interesting. yes, i saw the corriente breed, but i think dun's article on the spanish castas actually tells more. when i look at the corriente it has similarity, but its not quite 'toro bravo'.
re docility and the difficulty of keeping these bulls, i travelled in spain and we visited a couple of ranches. my spanish isnt so good, so i wasn't able to get all my questions answered, but we did go out in the pastures where these bulls are (in land rovers that had various puncture holes in the doors). and if you stay a certain distance from these bulls, they are fine. the entire art of toreo (spanish for bullfighting) is about manipulating what's called "jurisdiction", or the invisible space around a bull that he'll protect. the space is elastic -- when he first comes into a ring it's huge, and he'll charge at anything. but gradually, through work with the capes, his jurisdiction shrinks until the moment when a matador can kill him by hand. for the record, the most points go for a quick clean kill, a sword stroke through the aorta. anything too gruesome or grisly is abhorred by the judges and crowd, and if the kill isn't clean they send a guy in with a little dagger to sever the spinal cord just behind the horns, so the bull dies fast.
anyway, re pasturing and keeping -- what i gathered in the translations is that males are kept together, so they do socialize. i saw them butt each other a lot though, to test or assert their dominance and probably exercise their muscle. they are kept within their age group -- 4 year olds together in one pasture, 3 year olds together in a different pasture, etc. they don't bring them into a barn ever -- they basically live out there wild -- but consider that it's spain, mexico, etc, where winters aren't bad. but food, vitamins and medicines are taken out to the troughs. the mayoral (head of the ranch) goes out in the land rover regularly to look over and observe the bulls (like to notice if any look sick). if any *are* sick enough to need real care, i imagine they'd need to shoot it or otherwise kill it. a fighting bull is not allowed to be close to a man on foot ever, from the day he's born and branded, to the day he goes to the arena.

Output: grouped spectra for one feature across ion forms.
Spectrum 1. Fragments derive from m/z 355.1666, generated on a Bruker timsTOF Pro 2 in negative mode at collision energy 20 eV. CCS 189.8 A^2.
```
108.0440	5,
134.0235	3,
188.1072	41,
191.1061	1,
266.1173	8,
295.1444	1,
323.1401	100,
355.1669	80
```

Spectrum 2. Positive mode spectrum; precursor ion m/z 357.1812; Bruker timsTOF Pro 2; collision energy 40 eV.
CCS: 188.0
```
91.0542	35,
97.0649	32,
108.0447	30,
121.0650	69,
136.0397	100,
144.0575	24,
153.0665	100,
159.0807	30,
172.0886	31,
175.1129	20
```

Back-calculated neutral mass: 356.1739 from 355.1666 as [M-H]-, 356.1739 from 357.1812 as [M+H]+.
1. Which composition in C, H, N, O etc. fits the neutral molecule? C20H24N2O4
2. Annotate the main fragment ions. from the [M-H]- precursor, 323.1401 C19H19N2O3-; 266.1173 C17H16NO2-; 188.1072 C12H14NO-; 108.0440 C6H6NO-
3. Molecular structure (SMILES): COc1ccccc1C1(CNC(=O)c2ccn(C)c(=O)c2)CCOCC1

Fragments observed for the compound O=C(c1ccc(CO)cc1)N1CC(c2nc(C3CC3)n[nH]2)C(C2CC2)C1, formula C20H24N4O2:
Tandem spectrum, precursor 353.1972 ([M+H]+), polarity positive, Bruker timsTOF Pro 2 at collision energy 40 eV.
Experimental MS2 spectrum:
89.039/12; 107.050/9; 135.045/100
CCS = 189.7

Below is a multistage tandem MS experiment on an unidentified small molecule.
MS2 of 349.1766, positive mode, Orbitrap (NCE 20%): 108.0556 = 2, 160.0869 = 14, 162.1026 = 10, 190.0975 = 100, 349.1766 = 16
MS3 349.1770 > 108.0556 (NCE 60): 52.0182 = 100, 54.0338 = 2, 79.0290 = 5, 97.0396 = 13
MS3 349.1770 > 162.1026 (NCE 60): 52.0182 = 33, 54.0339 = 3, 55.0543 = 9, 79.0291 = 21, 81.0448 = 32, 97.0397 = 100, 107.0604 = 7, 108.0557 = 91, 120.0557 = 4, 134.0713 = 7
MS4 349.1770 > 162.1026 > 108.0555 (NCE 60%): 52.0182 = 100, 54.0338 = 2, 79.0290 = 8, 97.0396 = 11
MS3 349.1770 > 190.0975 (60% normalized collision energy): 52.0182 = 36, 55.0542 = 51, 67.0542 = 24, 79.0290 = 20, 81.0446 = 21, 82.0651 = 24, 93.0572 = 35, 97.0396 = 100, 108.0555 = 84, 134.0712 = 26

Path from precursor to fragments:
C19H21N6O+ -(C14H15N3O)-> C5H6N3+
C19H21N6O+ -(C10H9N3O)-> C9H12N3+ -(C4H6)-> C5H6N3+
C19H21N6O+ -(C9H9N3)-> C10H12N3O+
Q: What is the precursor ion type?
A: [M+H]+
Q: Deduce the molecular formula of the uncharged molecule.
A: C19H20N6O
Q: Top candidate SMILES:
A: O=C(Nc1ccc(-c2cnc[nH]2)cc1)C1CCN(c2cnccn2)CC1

what i don't know is how they get the bulls into the trucks that transport them to the arenas -- but somehow they do it. it's a good question. but apparently these bulls are sold to the arenas for $5000 or more each, so i guess you'd have to calculate the value of feeding them but basically leaving them alone, then dealing with the headache of getting them into a truck once.
i love that photo by the way -- it really does show how magnificent these animals are. i do realize it's good for profit and production to have bred their natural aggressiveness out, but it's kinda sad too, when nature made them so powerful.